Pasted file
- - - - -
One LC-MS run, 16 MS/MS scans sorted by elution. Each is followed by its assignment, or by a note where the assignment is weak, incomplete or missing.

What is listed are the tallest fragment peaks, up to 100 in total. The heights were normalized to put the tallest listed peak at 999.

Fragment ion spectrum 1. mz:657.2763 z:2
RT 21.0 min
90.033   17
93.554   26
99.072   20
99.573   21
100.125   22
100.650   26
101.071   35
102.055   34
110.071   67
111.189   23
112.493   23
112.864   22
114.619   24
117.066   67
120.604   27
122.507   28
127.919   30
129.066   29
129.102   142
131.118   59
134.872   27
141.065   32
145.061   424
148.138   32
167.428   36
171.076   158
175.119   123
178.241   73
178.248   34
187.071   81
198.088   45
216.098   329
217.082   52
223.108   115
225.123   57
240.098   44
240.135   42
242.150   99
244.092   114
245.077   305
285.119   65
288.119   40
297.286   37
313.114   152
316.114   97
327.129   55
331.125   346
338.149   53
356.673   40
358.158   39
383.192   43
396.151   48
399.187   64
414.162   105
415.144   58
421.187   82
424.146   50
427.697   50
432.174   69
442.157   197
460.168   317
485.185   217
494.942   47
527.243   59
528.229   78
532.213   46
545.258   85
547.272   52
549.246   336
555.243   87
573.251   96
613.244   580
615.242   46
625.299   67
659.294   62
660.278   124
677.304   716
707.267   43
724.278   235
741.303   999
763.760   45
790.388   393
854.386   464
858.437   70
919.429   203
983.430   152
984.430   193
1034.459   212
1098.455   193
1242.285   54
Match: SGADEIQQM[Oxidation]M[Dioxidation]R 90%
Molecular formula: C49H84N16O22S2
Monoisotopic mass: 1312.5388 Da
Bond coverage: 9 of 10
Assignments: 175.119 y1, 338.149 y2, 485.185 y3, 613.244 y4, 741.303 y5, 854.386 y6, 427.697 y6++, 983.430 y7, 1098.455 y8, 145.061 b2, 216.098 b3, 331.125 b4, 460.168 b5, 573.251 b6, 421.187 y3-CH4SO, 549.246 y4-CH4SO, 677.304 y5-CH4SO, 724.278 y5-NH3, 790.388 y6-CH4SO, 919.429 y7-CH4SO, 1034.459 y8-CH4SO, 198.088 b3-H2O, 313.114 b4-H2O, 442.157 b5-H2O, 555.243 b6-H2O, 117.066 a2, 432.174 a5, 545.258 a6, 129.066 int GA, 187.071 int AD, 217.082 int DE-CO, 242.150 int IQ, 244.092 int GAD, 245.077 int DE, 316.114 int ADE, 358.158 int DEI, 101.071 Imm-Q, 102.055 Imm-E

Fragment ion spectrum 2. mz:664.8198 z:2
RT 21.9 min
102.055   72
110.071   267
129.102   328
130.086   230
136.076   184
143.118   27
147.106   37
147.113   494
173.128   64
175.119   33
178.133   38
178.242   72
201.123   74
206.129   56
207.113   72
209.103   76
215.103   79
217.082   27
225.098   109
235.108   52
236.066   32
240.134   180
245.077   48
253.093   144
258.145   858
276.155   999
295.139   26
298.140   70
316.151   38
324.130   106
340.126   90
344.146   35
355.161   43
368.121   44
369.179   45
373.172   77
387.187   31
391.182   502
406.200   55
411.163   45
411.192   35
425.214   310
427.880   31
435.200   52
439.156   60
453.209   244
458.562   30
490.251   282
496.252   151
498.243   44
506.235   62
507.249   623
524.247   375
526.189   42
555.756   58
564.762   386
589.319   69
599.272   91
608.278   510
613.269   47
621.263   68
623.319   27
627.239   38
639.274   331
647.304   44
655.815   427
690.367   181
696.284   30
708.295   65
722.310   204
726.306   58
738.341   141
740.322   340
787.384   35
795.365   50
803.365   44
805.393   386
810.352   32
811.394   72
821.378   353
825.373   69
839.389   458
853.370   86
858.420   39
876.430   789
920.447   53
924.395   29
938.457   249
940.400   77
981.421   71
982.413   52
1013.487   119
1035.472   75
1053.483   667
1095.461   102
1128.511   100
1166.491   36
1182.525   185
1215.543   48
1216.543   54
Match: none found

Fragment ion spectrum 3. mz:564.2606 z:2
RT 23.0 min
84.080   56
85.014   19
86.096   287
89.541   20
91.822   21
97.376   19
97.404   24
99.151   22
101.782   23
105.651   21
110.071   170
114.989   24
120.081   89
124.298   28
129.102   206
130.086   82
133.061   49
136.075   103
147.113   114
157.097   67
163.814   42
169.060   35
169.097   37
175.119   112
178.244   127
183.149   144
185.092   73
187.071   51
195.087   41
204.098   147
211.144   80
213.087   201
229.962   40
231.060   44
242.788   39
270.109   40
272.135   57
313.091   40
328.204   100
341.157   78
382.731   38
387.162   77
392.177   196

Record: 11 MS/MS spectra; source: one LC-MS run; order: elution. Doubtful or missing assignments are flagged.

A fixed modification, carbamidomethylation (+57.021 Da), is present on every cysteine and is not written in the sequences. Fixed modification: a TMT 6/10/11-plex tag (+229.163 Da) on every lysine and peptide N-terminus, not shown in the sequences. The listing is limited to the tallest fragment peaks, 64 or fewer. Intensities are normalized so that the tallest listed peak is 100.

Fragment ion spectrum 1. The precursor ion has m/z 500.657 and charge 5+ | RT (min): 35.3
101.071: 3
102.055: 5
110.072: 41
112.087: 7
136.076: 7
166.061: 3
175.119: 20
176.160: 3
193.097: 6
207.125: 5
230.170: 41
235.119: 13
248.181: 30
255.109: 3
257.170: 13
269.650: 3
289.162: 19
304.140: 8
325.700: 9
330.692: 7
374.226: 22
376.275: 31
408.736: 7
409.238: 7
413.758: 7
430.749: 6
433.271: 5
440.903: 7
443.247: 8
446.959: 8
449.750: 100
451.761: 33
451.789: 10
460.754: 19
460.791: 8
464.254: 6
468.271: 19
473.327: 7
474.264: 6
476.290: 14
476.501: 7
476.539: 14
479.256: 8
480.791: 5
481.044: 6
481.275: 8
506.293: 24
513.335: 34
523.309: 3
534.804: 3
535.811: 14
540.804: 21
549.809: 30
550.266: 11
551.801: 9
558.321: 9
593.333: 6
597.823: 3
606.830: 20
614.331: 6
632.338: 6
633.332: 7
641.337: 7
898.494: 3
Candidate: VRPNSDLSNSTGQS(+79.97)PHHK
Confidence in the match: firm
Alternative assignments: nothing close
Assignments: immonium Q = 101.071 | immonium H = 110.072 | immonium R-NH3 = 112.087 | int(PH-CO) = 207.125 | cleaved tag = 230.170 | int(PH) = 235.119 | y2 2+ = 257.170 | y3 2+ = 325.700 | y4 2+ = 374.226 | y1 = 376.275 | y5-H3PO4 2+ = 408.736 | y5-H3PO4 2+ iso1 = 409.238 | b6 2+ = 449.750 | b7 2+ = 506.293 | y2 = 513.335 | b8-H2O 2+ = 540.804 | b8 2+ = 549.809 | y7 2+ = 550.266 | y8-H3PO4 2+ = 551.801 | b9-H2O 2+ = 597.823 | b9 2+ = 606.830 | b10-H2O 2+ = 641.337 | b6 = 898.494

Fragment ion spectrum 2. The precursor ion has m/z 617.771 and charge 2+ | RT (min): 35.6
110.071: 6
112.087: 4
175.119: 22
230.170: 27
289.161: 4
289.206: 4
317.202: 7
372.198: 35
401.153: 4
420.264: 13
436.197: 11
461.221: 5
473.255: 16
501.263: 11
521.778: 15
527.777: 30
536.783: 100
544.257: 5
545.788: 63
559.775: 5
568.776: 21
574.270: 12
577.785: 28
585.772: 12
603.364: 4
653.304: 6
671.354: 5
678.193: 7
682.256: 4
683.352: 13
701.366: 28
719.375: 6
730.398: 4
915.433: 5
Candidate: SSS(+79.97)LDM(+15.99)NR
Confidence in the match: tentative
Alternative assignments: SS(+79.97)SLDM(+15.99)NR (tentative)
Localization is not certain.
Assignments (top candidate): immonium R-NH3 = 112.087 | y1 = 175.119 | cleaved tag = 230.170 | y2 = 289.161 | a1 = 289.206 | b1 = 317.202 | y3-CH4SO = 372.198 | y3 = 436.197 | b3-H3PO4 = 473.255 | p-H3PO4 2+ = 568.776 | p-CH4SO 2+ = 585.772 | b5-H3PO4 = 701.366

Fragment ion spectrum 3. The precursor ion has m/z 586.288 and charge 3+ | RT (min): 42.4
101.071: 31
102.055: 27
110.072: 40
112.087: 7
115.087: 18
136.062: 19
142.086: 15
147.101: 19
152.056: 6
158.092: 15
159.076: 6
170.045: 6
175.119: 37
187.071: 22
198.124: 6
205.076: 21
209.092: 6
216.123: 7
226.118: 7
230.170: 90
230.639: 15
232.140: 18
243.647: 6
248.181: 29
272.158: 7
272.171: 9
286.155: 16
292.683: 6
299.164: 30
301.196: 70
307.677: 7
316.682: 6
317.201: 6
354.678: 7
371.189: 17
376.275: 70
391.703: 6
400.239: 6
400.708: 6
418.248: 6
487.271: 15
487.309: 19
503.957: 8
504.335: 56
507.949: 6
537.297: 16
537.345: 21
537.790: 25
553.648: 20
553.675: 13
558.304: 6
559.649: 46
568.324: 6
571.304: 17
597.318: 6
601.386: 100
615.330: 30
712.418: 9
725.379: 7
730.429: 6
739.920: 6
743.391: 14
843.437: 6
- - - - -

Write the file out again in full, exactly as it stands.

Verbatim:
One LC-MS run, 16 MS/MS scans sorted by elution. Each is followed by its assignment, or by a note where the assignment is weak, incomplete or missing.

What is listed are the tallest fragment peaks, up to 100 in total. The heights were normalized to put the tallest listed peak at 999.

Fragment ion spectrum 1. mz:657.2763 z:2
RT 21.0 min
90.033   17
93.554   26
99.072   20
99.573   21
100.125   22
100.650   26
101.071   35
102.055   34
110.071   67
111.189   23
112.493   23
112.864   22
114.619   24
117.066   67
120.604   27
122.507   28
127.919   30
129.066   29
129.102   142
131.118   59
134.872   27
141.065   32
145.061   424
148.138   32
167.428   36
171.076   158
175.119   123
178.241   73
178.248   34
187.071   81
198.088   45
216.098   329
217.082   52
223.108   115
225.123   57
240.098   44
240.135   42
242.150   99
244.092   114
245.077   305
285.119   65
288.119   40
297.286   37
313.114   152
316.114   97
327.129   55
331.125   346
338.149   53
356.673   40
358.158   39
383.192   43
396.151   48
399.187   64
414.162   105
415.144   58
421.187   82
424.146   50
427.697   50
432.174   69
442.157   197
460.168   317
485.185   217
494.942   47
527.243   59
528.229   78
532.213   46
545.258   85
547.272   52
549.246   336
555.243   87
573.251   96
613.244   580
615.242   46
625.299   67
659.294   62
660.278   124
677.304   716
707.267   43
724.278   235
741.303   999
763.760   45
790.388   393
854.386   464
858.437   70
919.429   203
983.430   152
984.430   193
1034.459   212
1098.455   193
1242.285   54
Match: SGADEIQQM[Oxidation]M[Dioxidation]R 90%
Molecular formula: C49H84N16O22S2
Monoisotopic mass: 1312.5388 Da
Bond coverage: 9 of 10
Assignments: 175.119 y1, 338.149 y2, 485.185 y3, 613.244 y4, 741.303 y5, 854.386 y6, 427.697 y6++, 983.430 y7, 1098.455 y8, 145.061 b2, 216.098 b3, 331.125 b4, 460.168 b5, 573.251 b6, 421.187 y3-CH4SO, 549.246 y4-CH4SO, 677.304 y5-CH4SO, 724.278 y5-NH3, 790.388 y6-CH4SO, 919.429 y7-CH4SO, 1034.459 y8-CH4SO, 198.088 b3-H2O, 313.114 b4-H2O, 442.157 b5-H2O, 555.243 b6-H2O, 117.066 a2, 432.174 a5, 545.258 a6, 129.066 int GA, 187.071 int AD, 217.082 int DE-CO, 242.150 int IQ, 244.092 int GAD, 245.077 int DE, 316.114 int ADE, 358.158 int DEI, 101.071 Imm-Q, 102.055 Imm-E

Fragment ion spectrum 2. mz:664.8198 z:2
RT 21.9 min
102.055   72
110.071   267
129.102   328
130.086   230
136.076   184
143.118   27
147.106   37
147.113   494
173.128   64
175.119   33
178.133   38
178.242   72
201.123   74
206.129   56
207.113   72
209.103   76
215.103   79
217.082   27
225.098   109
235.108   52
236.066   32
240.134   180
245.077   48
253.093   144
258.145   858
276.155   999
295.139   26
298.140   70
316.151   38
324.130   106
340.126   90
344.146   35
355.161   43
368.121   44
369.179   45
373.172   77
387.187   31
391.182   502
406.200   55
411.163   45
411.192   35
425.214   310
427.880   31
435.200   52
439.156   60
453.209   244
458.562   30
490.251   282
496.252   151
498.243   44
506.235   62
507.249   623
524.247   375
526.189   42
555.756   58
564.762   386
589.319   69
599.272   91
608.278   510
613.269   47
621.263   68
623.319   27
627.239   38
639.274   331
647.304   44
655.815   427
690.367   181
696.284   30
708.295   65
722.310   204
726.306   58
738.341   141
740.322   340
787.384   35
795.365   50
803.365   44
805.393   386
810.352   32
811.394   72
821.378   353
825.373   69
839.389   458
853.370   86
858.420   39
876.430   789
920.447   53
924.395   29
938.457   249
940.400   77
981.421   71
982.413   52
1013.487   119
1035.472   75
1053.483   667
1095.461   102
1128.511   100
1166.491   36
1182.525   185
1215.543   48
1216.543   54
Match: none found

Fragment ion spectrum 3. mz:564.2606 z:2
RT 23.0 min
84.080   56
85.014   19
86.096   287
89.541   20
91.822   21
97.376   19
97.404   24
99.151   22
101.782   23
105.651   21
110.071   170
114.989   24
120.081   89
124.298   28
129.102   206
130.086   82
133.061   49
136.075   103
147.113   114
157.097   67
163.814   42
169.060   35
169.097   37
175.119   112
178.244   127
183.149   144
185.092   73
187.071   51
195.087   41
204.098   147
211.144   80
213.087   201
229.962   40
231.060   44
242.788   39
270.109   40
272.135   57
313.091   40
328.204   100
341.157   78
382.731   38
387.162   77
392.177   196

Record: 11 MS/MS spectra; source: one LC-MS run; order: elution. Doubtful or missing assignments are flagged.

A fixed modification, carbamidomethylation (+57.021 Da), is present on every cysteine and is not written in the sequences. Fixed modification: a TMT 6/10/11-plex tag (+229.163 Da) on every lysine and peptide N-terminus, not shown in the sequences. The listing is limited to the tallest fragment peaks, 64 or fewer. Intensities are normalized so that the tallest listed peak is 100.

Fragment ion spectrum 1. The precursor ion has m/z 500.657 and charge 5+ | RT (min): 35.3
101.071: 3
102.055: 5
110.072: 41
112.087: 7
136.076: 7
166.061: 3
175.119: 20
176.160: 3
193.097: 6
207.125: 5
230.170: 41
235.119: 13
248.181: 30
255.109: 3
257.170: 13
269.650: 3
289.162: 19
304.140: 8
325.700: 9
330.692: 7
374.226: 22
376.275: 31
408.736: 7
409.238: 7
413.758: 7
430.749: 6
433.271: 5
440.903: 7
443.247: 8
446.959: 8
449.750: 100
451.761: 33
451.789: 10
460.754: 19
460.791: 8
464.254: 6
468.271: 19
473.327: 7
474.264: 6
476.290: 14
476.501: 7
476.539: 14
479.256: 8
480.791: 5
481.044: 6
481.275: 8
506.293: 24
513.335: 34
523.309: 3
534.804: 3
535.811: 14
540.804: 21
549.809: 30
550.266: 11
551.801: 9
558.321: 9
593.333: 6
597.823: 3
606.830: 20
614.331: 6
632.338: 6
633.332: 7
641.337: 7
898.494: 3
Candidate: VRPNSDLSNSTGQS(+79.97)PHHK
Confidence in the match: firm
Alternative assignments: nothing close
Assignments: immonium Q = 101.071 | immonium H = 110.072 | immonium R-NH3 = 112.087 | int(PH-CO) = 207.125 | cleaved tag = 230.170 | int(PH) = 235.119 | y2 2+ = 257.170 | y3 2+ = 325.700 | y4 2+ = 374.226 | y1 = 376.275 | y5-H3PO4 2+ = 408.736 | y5-H3PO4 2+ iso1 = 409.238 | b6 2+ = 449.750 | b7 2+ = 506.293 | y2 = 513.335 | b8-H2O 2+ = 540.804 | b8 2+ = 549.809 | y7 2+ = 550.266 | y8-H3PO4 2+ = 551.801 | b9-H2O 2+ = 597.823 | b9 2+ = 606.830 | b10-H2O 2+ = 641.337 | b6 = 898.494

Fragment ion spectrum 2. The precursor ion has m/z 617.771 and charge 2+ | RT (min): 35.6
110.071: 6
112.087: 4
175.119: 22
230.170: 27
289.161: 4
289.206: 4
317.202: 7
372.198: 35
401.153: 4
420.264: 13
436.197: 11
461.221: 5
473.255: 16
501.263: 11
521.778: 15
527.777: 30
536.783: 100
544.257: 5
545.788: 63
559.775: 5
568.776: 21
574.270: 12
577.785: 28
585.772: 12
603.364: 4
653.304: 6
671.354: 5
678.193: 7
682.256: 4
683.352: 13
701.366: 28
719.375: 6
730.398: 4
915.433: 5
Candidate: SSS(+79.97)LDM(+15.99)NR
Confidence in the match: tentative
Alternative assignments: SS(+79.97)SLDM(+15.99)NR (tentative)
Localization is not certain.
Assignments (top candidate): immonium R-NH3 = 112.087 | y1 = 175.119 | cleaved tag = 230.170 | y2 = 289.161 | a1 = 289.206 | b1 = 317.202 | y3-CH4SO = 372.198 | y3 = 436.197 | b3-H3PO4 = 473.255 | p-H3PO4 2+ = 568.776 | p-CH4SO 2+ = 585.772 | b5-H3PO4 = 701.366

Fragment ion spectrum 3. The precursor ion has m/z 586.288 and charge 3+ | RT (min): 42.4
101.071: 31
102.055: 27
110.072: 40
112.087: 7
115.087: 18
136.062: 19
142.086: 15
147.101: 19
152.056: 6
158.092: 15
159.076: 6
170.045: 6
175.119: 37
187.071: 22
198.124: 6
205.076: 21
209.092: 6
216.123: 7
226.118: 7
230.170: 90
230.639: 15
232.140: 18
243.647: 6
248.181: 29
272.158: 7
272.171: 9
286.155: 16
292.683: 6
299.164: 30
301.196: 70
307.677: 7
316.682: 6
317.201: 6
354.678: 7
371.189: 17
376.275: 70
391.703: 6
400.239: 6
400.708: 6
418.248: 6
487.271: 15
487.309: 19
503.957: 8
504.335: 56
507.949: 6
537.297: 16
537.345: 21
537.790: 25
553.648: 20
553.675: 13
558.304: 6
559.649: 46
568.324: 6
571.304: 17
597.318: 6
601.386: 100
615.330: 30
712.418: 9
725.379: 7
730.429: 6
739.920: 6
743.391: 14
843.437: 6